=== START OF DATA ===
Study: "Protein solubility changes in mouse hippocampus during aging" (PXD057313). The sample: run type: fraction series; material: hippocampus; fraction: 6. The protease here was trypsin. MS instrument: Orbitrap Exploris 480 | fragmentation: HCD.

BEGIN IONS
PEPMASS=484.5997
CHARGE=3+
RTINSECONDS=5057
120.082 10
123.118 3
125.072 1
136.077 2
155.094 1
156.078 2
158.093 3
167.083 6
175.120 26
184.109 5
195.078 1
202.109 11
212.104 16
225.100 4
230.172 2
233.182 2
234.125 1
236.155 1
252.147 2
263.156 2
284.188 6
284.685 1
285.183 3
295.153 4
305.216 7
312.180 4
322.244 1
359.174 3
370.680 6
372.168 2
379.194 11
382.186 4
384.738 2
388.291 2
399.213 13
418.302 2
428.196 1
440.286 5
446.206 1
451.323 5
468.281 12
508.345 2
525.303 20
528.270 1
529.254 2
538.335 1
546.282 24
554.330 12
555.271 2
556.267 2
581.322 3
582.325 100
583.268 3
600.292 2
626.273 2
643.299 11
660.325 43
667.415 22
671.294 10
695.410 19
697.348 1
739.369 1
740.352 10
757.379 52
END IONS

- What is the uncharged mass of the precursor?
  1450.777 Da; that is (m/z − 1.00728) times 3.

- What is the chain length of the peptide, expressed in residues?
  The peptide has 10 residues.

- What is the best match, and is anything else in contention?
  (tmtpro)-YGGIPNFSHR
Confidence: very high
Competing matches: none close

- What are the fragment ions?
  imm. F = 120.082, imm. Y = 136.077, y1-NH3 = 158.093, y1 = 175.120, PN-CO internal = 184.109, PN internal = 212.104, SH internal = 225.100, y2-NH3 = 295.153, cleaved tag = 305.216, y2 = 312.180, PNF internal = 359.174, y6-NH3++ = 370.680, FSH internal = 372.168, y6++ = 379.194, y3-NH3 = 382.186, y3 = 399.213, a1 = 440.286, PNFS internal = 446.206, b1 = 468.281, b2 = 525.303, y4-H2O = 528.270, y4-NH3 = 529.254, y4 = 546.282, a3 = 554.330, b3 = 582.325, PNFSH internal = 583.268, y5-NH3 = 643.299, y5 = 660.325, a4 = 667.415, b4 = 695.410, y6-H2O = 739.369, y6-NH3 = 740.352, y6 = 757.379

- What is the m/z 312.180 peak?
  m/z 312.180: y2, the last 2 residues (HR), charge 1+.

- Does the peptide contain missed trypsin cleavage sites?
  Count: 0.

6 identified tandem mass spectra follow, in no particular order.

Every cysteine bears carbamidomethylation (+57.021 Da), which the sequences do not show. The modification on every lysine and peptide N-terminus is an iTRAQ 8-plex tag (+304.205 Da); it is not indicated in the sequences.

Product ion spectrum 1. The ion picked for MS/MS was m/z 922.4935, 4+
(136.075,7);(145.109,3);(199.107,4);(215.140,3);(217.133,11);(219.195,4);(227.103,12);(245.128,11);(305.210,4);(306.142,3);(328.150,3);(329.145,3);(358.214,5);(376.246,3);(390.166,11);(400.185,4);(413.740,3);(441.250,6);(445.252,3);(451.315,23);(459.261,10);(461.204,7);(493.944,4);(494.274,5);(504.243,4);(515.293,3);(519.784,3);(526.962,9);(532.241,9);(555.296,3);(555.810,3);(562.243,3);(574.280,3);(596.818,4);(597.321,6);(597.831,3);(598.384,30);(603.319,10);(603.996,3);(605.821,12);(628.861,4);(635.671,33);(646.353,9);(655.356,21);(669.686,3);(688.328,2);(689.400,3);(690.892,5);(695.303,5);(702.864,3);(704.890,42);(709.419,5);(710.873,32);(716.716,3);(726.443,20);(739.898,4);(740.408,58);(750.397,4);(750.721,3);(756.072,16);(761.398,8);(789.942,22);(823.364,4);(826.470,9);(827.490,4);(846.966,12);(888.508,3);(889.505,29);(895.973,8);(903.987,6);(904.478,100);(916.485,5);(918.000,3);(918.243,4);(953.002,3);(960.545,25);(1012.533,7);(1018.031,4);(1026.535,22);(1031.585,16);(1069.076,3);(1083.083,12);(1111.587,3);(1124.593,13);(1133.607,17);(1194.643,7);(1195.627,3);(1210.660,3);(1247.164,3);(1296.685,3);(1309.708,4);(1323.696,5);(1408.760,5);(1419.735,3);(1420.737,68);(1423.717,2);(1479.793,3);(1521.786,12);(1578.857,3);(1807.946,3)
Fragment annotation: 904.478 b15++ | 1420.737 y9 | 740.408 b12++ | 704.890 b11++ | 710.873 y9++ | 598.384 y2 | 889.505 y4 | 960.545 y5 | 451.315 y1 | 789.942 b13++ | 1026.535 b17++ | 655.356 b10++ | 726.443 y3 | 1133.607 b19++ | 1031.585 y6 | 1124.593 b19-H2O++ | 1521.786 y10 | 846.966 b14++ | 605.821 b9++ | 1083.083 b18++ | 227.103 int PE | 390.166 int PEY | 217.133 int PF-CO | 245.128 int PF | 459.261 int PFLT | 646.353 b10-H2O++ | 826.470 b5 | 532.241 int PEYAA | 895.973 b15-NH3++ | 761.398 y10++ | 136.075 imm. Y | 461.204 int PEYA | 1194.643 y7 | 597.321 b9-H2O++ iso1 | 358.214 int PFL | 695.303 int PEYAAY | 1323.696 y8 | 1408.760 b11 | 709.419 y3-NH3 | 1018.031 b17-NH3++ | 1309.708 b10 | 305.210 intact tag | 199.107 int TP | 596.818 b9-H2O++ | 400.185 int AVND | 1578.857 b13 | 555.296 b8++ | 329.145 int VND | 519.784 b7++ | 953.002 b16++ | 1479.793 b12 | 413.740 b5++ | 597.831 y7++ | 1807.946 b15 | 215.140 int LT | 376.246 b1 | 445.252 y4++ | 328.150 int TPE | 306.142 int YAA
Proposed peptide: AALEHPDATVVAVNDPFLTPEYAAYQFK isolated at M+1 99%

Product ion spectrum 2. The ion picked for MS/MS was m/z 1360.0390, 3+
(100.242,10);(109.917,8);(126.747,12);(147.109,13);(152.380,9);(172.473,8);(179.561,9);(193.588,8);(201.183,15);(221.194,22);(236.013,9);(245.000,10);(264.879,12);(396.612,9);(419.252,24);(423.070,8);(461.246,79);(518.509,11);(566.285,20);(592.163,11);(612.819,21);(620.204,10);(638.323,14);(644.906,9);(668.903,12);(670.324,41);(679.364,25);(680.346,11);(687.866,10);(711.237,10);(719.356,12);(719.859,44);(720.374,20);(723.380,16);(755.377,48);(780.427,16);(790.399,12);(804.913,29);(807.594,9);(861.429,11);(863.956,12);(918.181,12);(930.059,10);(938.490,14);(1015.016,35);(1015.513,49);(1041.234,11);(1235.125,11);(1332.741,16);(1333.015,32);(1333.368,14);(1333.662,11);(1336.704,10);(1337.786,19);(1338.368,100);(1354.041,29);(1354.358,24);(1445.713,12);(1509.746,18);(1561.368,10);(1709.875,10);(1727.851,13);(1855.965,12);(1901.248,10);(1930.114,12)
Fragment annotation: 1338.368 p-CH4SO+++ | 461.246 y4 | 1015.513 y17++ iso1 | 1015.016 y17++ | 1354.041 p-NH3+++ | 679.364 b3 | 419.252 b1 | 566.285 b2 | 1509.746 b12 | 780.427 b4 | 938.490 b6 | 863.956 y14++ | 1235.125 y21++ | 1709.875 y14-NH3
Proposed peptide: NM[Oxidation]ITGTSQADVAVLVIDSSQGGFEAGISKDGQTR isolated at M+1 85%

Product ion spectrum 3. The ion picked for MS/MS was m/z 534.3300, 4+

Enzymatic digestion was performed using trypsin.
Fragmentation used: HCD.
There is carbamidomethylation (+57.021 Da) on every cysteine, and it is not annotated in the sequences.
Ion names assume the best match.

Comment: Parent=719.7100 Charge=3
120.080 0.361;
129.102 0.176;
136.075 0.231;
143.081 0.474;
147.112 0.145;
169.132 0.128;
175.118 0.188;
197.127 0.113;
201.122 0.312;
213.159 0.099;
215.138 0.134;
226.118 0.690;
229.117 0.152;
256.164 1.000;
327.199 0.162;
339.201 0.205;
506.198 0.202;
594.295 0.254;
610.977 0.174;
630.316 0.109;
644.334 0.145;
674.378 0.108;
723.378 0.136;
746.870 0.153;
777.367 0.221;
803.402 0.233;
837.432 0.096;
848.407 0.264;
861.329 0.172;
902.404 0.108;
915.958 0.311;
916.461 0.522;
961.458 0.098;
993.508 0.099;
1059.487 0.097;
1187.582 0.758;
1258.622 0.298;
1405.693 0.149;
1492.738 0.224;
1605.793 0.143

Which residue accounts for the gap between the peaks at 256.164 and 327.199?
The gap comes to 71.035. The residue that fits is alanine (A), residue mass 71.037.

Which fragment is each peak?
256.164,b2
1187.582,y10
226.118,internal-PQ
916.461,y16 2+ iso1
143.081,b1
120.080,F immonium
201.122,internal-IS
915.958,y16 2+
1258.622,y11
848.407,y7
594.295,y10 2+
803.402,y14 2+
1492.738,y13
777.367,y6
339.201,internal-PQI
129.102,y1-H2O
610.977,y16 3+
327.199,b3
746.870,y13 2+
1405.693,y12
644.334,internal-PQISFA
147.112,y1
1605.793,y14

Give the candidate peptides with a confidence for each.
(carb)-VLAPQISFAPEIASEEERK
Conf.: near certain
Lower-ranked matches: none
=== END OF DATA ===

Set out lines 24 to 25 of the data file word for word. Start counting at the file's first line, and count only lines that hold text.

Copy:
252.147 2
263.156 2